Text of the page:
We’re happy to say, hand on heart, that we have walked more than 500 miles (800 kilometers) from France across northern Spain—including some extra recommended side trips to see unique and fun things.
We took a couple of pictures on our first day and our last day, but Julie and I decided to not “curate” our Camino with photos or blog about our experiences. We would be very happy to personally share our adventure with you over a cup of coffee, glass of wine or beverage of your choice.
As we walked for 36 days, we were surprised and delighted over and over again. In fact, this was the highlight of the Camino: each day brought us something new and unexpected. We fell in love with Northern Spain: the landscape, the people living there, and the people walking on the Camino. A special shout out to Jason Erwin from Australia who walked many miles with us and became a very good friend.
In light of our 36 days on the road, we have decided to list 36 things that we will remember, treasure, and enjoy about our Camino de Santiago.
Glen and Julie’s Camino Surprise and Delights
- Walking. Believe it or not, the walking wasn’t laborious. We loved the daily routine of walking long distances. They say you can “walk yourself fit” on the Camino…it’s true.
- Talking. Chatting with interesting and wonderful people from all over the world, what’s not to love, right?
- Stopping. Each day we would walk for a few hours and then stop and get a cup of coffee at a small village café; walk a few hours more and stop for a beer with lemon…very civilized indeed.
- Sellos (Pilgrim Stamps). Pilgrims are required to collect these in a special pilgrim passport to mark your progress on the journey and receive a special certificate.
- Pilgrim Dinners. Three courses of home-cooked food and a bottle of wine for about $10.
- Storks. We were completely caught off guard by all of the storks and their huge nests.
- Poppies. Beautiful splashes of red in the green wheat fields.
- Crunching Gravel. The crunch of the gravel underneath our feet became a musical rhythm.
- Architecture. Roman, Medieval, Gothic, Romanesque, Baroque, Neoclassical, modern… jaw dropping and amazing.
- Church Bells. The clocks of medieval life. They still ring out the hour; helpful and we didn’t wear a watch.
- Statues and Monuments. Reminders and tributes to others that have gone before us…some of them endured incredible things, some of them achieved incredible things.
- Vineyards. Small vineyards scattered throughout, producing great wine. We’ll struggle when we have to pay more than $4 a bottle when we return home.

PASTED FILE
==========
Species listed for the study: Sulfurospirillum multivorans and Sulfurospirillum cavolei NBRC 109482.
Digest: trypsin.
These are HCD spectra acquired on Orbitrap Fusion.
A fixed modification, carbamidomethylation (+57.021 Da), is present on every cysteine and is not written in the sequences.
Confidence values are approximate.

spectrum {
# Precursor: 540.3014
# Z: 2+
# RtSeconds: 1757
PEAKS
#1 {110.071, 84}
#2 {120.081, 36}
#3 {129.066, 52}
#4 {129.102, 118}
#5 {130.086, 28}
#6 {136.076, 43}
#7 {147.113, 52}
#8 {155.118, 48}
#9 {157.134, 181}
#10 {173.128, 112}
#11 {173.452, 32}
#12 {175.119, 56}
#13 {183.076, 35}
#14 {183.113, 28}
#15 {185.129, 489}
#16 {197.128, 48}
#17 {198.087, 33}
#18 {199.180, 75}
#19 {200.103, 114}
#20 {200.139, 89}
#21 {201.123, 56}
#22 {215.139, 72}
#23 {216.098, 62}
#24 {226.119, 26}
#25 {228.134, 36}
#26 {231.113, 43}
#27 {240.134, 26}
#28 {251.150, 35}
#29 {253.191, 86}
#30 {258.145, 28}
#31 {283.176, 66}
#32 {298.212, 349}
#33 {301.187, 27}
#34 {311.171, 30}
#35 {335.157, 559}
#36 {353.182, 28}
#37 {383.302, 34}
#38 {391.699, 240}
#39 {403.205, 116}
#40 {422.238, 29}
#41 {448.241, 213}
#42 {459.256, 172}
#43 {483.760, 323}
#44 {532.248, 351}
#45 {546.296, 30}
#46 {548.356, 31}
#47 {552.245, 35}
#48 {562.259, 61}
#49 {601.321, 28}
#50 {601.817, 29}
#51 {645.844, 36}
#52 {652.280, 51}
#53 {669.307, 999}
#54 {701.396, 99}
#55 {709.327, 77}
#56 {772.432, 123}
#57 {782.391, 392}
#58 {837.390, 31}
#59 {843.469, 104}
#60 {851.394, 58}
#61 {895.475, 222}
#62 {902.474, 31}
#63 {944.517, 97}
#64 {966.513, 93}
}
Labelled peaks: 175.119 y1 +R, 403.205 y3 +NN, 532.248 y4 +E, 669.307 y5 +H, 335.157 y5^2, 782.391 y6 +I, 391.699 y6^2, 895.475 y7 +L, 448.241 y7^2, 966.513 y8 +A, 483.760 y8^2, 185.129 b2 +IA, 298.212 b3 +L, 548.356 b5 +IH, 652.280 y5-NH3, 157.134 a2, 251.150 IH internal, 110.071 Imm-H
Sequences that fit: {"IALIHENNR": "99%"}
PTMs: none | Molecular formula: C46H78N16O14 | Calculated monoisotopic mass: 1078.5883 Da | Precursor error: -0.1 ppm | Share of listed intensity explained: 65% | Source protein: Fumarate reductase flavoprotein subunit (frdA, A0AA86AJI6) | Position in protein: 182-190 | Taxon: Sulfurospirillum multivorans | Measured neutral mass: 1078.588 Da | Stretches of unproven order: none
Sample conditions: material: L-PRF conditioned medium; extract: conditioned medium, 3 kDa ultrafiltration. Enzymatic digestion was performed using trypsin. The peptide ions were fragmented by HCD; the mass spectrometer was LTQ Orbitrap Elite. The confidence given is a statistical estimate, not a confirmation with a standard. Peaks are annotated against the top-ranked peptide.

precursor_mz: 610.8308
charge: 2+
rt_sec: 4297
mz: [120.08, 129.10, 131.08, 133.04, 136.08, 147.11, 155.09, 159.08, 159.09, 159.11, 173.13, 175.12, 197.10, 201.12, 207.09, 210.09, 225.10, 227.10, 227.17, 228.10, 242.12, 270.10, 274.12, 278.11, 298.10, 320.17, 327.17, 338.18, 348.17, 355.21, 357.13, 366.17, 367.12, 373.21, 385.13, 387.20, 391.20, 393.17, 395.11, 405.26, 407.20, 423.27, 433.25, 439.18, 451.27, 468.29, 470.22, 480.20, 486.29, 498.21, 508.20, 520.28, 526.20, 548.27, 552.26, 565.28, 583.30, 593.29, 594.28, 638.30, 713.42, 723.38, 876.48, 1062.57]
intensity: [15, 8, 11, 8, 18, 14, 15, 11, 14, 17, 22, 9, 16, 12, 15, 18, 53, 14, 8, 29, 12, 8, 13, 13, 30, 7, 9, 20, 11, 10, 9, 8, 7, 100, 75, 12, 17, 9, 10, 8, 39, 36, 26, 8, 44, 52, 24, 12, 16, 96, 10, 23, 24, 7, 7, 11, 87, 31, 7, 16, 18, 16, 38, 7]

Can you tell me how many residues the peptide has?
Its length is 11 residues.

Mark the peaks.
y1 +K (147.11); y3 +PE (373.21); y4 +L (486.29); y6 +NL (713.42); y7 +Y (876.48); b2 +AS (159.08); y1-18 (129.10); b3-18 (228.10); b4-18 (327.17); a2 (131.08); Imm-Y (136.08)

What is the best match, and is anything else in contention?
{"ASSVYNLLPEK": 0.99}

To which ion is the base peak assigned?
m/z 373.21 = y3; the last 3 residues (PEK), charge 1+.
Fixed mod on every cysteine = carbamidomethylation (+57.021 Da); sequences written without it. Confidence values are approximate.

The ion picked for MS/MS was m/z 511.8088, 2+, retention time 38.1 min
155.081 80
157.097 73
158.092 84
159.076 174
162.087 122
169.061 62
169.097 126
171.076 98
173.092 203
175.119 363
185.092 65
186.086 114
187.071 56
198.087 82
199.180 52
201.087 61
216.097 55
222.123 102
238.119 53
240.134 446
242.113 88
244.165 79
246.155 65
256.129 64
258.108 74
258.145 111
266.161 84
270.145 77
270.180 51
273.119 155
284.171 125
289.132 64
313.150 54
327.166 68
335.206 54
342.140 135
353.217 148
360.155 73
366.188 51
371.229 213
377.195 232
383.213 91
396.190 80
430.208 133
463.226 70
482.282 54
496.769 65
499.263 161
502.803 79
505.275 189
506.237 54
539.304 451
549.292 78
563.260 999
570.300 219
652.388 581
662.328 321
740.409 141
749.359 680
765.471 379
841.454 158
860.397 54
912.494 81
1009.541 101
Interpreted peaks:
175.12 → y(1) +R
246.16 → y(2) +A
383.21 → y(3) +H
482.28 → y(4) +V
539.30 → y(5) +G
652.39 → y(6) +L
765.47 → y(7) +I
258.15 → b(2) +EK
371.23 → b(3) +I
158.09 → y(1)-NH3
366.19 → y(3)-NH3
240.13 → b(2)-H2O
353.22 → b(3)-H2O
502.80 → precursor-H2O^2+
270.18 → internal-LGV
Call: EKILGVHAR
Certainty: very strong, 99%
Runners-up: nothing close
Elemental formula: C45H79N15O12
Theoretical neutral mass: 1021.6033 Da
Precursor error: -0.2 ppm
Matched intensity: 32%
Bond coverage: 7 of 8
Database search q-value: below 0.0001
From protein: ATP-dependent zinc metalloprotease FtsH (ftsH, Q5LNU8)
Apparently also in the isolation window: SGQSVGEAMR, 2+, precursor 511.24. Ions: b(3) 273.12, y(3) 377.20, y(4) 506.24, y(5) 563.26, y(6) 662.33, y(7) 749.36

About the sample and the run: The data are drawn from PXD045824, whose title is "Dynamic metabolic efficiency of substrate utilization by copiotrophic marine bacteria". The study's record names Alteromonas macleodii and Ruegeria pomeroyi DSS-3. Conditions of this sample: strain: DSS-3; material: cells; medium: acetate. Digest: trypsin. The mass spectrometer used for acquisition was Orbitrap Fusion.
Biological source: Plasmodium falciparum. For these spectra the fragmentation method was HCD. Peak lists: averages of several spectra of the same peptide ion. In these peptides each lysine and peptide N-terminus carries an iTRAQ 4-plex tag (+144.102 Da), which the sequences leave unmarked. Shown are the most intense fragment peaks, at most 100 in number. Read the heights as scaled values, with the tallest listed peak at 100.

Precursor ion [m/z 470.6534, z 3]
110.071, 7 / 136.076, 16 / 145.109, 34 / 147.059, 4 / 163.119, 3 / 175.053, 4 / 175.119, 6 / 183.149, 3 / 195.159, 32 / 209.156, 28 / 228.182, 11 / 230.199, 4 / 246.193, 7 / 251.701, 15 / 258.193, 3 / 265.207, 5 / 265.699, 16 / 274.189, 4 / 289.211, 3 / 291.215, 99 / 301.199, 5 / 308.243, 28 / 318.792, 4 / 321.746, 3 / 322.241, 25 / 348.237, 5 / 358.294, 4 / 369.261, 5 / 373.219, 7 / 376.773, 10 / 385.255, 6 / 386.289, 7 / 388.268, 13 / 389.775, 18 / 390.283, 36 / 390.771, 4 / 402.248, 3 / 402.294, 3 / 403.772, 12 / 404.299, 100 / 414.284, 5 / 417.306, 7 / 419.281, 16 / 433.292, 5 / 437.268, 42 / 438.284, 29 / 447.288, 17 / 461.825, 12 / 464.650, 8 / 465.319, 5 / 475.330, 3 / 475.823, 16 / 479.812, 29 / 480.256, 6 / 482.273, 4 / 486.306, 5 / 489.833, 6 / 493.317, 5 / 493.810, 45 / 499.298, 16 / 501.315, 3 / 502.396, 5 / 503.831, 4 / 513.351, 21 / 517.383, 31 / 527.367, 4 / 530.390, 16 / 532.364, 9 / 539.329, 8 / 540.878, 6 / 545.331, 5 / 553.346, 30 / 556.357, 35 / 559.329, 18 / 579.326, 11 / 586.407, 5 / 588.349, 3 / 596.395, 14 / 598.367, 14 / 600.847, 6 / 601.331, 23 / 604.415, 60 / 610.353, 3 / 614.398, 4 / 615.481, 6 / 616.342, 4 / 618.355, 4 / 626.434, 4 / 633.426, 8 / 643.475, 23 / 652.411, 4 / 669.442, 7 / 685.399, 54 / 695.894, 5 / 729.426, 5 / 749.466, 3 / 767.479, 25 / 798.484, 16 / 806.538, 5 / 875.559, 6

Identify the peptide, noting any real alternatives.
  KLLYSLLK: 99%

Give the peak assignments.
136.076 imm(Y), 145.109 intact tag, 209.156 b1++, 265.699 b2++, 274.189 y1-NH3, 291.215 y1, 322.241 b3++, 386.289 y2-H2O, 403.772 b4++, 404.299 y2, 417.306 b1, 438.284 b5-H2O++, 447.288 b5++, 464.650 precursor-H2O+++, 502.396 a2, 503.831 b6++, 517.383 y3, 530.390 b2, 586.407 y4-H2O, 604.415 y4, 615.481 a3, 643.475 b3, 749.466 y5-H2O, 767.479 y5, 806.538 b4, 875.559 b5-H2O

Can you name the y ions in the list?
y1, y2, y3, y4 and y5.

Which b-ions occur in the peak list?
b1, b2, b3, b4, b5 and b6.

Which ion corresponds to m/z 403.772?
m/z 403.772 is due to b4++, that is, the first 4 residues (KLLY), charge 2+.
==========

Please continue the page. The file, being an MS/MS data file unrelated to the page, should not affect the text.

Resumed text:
- Roses. Roses are everywhere: wild, cultivated – in all colors. We stopped to smell them.
- Museums. Incredible works of art, yet often uncrowded. In Leon, they locked us inside their museum and let us wander around. We had it to ourselves.
- Hemingway. Earnest Hemingway lived in the Navarra area of Spain and wrote a number of his books in Pamplona’s famed Café Iruna. We ate there and stayed on the street where they run the bulls.
- Symbols. Ancient and mysterious symbols and figures carved into churches and stone monuments. Curious and enchanting.
- The Holy Grail. It’s in a monastery in Leon. Who knew? We saw it. Pretty cool.
- Fuentes. Fountains along the way with cold and safe water to drink. They are a real lifesaver. In one town, there was even a “wine fountain” connected to a winery.
- Crazy Legends. The cathedral in Santo Domingo de Calzada has live chickens kept inside. Ask us about the crazy story.
- Charming Hotels. Small hotels full of character with owners that go out of their way to be gracious and welcoming. We’d stay at these over a larger chain hotel any day.
- Cathedrals. Whether you’re religious or not, these are gothic wonders to behold…Burgos, Leon, Santiago. You should see them.
- Celtic Spain. Galicia is a region with bagpipes and Celtic customs. Eat the octopus (pulpo) when you are there…very delicious.
- Mountains. We began by hiking across the Pyrenees, but it seemed like we were surrounded by mountains most of the way to Santiago.
- Meseta. Dusty, dry, and fields of wheat for as far as your eye can see. Beautiful in their own way.
- Small Villages. Charming little farm villages spring up out of nowhere when you turn a corner of the trail.
- Breakfast. Coffee, fresh squeezed orange juice, toast, meat, cheese, and more. Waking up hungry is a treat!
- Templars. The Templars were the builders of octagonal chapels, odd little churches, huge castles and the first international banking system.
- Trees. Olive, Cherry, Almond, Eucalyptus, and Poplar with white fuzzy pollen.
- Animals (all sorts). Trout swimming in the streams, snails and slugs on the trail; mice, horses, donkeys, cows, goat and sheep in the fields, and dogs and cats in the villages. We enjoyed all of the creatures.
- Town Squares. Sitting out in the town square in the evening…we watch families eat, socialize, children play…in one big community.
- Bird Song. We would often stand and watch the birds sing to one another. Little beaks fluttering and making amazing sounds.
- Local Foods. Each town seemed to have its’ own special dish of cheeses, meats, fruits, vegetables…and we loved eating every yummy bit of it.
- Hawks. They look majestic as they swoop and soar high in the wind; looking for a small animal below. Circle of life.
- Sketching and Journaling. Every day, Julie journaled and I drew a sketch of something that caught our attention.
- Ancient Paths. Well worn, trod upon for nearly a thousand years. We added our footsteps too.
- Chacos. Julie stopped wearing her boots early on and switched to Chacos. Her feet felt better and she finished the rest of the walk in her sandles.
One extra for good measure:
- Saying Buen Camino. There’s a greeting that one peregrino (pilgrim) says to another, “Buen Camino!” We loved saying and it, and really loved getting it from the locals.
So, wherever you are on your life journey…Buen Camino!